Genetic Engineering in food - Science E-portfolio - Hwa Chong ...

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10 Δεκ 2012 (πριν από 4 χρόνια και 10 μήνες)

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Cl ass:
2
O1

Done By: J i ang Qi an Feng

Hwa Chong I ns t i t ut i on

Genetic Engineering

in food


Hwa Chong Insti tuti on

661, Buki t Ti mah Road

Si ngapore 269734





Combining genes

Bibliography

1.

Patrick Dixon
.

What is biotechnology, genetic
engineering? free book genetic revolution
-

chapter 1
.
Retrieved from
http://www.globalchange.com/genetic
-
revolution
-
chapter
-
1.htm


2.

Process of developing genetically modified (gm) crops
.
Retrieved from
http://www.nepadbiosafety.net/for
-
regulators/resources/subjects/biotechnology/process
-
of
-
developing
-
genetically
-
modified
-
gm
-
crops


3.

Genetic engineering advantages & disadvantages
.
Retrieved from http://www.biology
-
online.org/2/13_genetic_engineering.htm


4.

Im
pacts of genetic engineering
. Retrieved from
http://www.ucsusa.org/food_and_agriculture/science_a
nd_impacts/impacts_genetic_engineering/


5.

Genetic engineering. In Britannica. Retrieved from
http://www.britannica.com/EBchecked/topic/228897/ge
netic
-
engineerin
g


6.

Ron Epstein.

Genetic engineering and its dangers
.
Retrieved from
http://online.sfsu.edu/~rone/GEessays/gedanger.htm







Insight
-




Figure 4:

A genetic engineering lab in Regensburg

Source:
http://www.doemges.ag/462
-
1
-
genetic
-
engineering
-
lab
-
regensburg.html



Figure 5: A plant genetic engineering lab, scientists
are conducting an experiment on genetic
engineering

Source:

http://www.sust.edu/labs





An Introduction




Figure 2: A brief overview of genetic engineering in food (plants)

Source:
Genetic Engineering in Indian Agriculture

by
Kavitha
Kuruganti, G V Ramanjaneyulu, Centre for Sustainable
Agriculture, Hyderabad, 01/04/2007


A brief overview of the process (not in
-
depth)

1
.
Step 1:Isolate the gene(s) that give(s) the
desirable traits and insert the genes into an transfer
vector (most commonly plasmid from bacterium,
A.
tumefaciens


2.

The modified

A. tumefaciens

cells containing the
plasmid with the new gene are mixed with pla
nt
cells
, at the same time, the desired traits are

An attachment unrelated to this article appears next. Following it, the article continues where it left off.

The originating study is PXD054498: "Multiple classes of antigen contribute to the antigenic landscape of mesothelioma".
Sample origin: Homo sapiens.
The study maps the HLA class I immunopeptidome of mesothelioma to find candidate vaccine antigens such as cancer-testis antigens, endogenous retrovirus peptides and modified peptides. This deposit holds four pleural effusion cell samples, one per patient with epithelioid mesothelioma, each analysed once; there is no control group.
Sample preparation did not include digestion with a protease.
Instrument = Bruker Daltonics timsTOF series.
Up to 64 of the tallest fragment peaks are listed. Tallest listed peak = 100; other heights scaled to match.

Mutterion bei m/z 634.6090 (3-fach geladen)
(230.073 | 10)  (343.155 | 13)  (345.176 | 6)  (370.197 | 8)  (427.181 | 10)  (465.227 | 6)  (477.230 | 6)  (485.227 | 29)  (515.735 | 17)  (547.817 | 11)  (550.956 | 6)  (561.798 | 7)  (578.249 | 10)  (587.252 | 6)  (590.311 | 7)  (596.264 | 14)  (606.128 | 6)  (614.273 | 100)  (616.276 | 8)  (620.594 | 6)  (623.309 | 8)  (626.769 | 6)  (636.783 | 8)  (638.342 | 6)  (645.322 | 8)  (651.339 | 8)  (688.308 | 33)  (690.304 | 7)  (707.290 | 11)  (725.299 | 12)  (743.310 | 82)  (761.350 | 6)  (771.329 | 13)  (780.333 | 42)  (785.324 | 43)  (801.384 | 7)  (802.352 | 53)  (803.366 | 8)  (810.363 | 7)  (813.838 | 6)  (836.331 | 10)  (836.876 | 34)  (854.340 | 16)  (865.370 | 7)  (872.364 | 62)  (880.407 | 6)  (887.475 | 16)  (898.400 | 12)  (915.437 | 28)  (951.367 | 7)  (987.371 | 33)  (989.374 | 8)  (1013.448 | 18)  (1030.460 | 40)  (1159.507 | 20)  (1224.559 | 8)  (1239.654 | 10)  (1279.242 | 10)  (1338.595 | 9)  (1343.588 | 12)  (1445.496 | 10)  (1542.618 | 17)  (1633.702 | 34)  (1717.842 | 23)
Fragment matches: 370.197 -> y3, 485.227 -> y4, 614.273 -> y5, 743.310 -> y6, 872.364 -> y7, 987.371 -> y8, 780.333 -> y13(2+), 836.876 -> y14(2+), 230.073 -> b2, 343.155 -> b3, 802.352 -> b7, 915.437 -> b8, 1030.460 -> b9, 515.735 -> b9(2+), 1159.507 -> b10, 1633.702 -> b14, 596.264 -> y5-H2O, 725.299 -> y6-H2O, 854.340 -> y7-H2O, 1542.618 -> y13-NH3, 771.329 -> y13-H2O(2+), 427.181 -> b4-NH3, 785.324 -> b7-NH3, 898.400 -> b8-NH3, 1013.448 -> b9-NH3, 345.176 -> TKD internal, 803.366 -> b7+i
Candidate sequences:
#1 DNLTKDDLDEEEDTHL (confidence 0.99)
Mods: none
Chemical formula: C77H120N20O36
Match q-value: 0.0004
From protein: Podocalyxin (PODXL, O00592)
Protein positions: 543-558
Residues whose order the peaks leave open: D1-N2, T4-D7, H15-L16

brought along to t
he plant with this "infection"

3.

This method is often used on plants such as
tomatoes and potatoes


Note:
As genetic engineering is a broad topic, this
brochure only contains information
about

genetically
engineered food, the above process is a logical summary
of the entire genetic engineering in plants, of course
there are other processes such as
checking the

traits of
plants after combining the genes and errors in combining
which are not included.

What is genetic engineering?


Genetic engineering is the
alteration
of

genetic

code by artificial means, and it is
hence different from traditional selective
breeding.

Its main objective is to better the
traits of the organism by combining its genes
with genes from other organisms.

For instance
to make a cabbage

resistant to caterpillars,
scientist can take the genes that program the
poison in a scorpion's tail, and combine it with
the genes of the cabbage, these genetically
modified cabbages will be able to kill
caterpillars.


Other

examples include:



Genetically

modified sweet corn that
produces poison to kill harmful insects



Insertion of

human genes

into sheep so
that they secrete alpha
-
1 antitrypsin in
their milk
-

a useful substance in treating
some cases of lung disease


How is it beneficial to mankind?



Figure 1: A cartoon to understand the benefits of genetic
engineering

Source:

biology.slss.ie/resources/U2_Genetic_Engineering.doc

How is it done?

Controversy

Although

genetic

engineering

do

promise

and

provide

us

more

and

better

food,

there

are

many

negative

consequence

we

cannot

ignore.

For

instance,

genetically

modified

crop

may

transmit

their

novel

gene
s

to

wild

populations,

possibly

creating

organisms

that

human

beings

have

no

defense

against,

there

are

also

people

concerned

about

the

food

s
afety

and

the

unknown

cells

it

contain,

such

that

a

vegetarian

may

consume

a

vegetable

modified

with

animal

cells

without

knowing.

Figure

3:

A

satire

cartoon

opposing

genetically

modified

food



Source:

http://www.cartoonstock.com/directory/g/geneti
cally_modified_foods.asp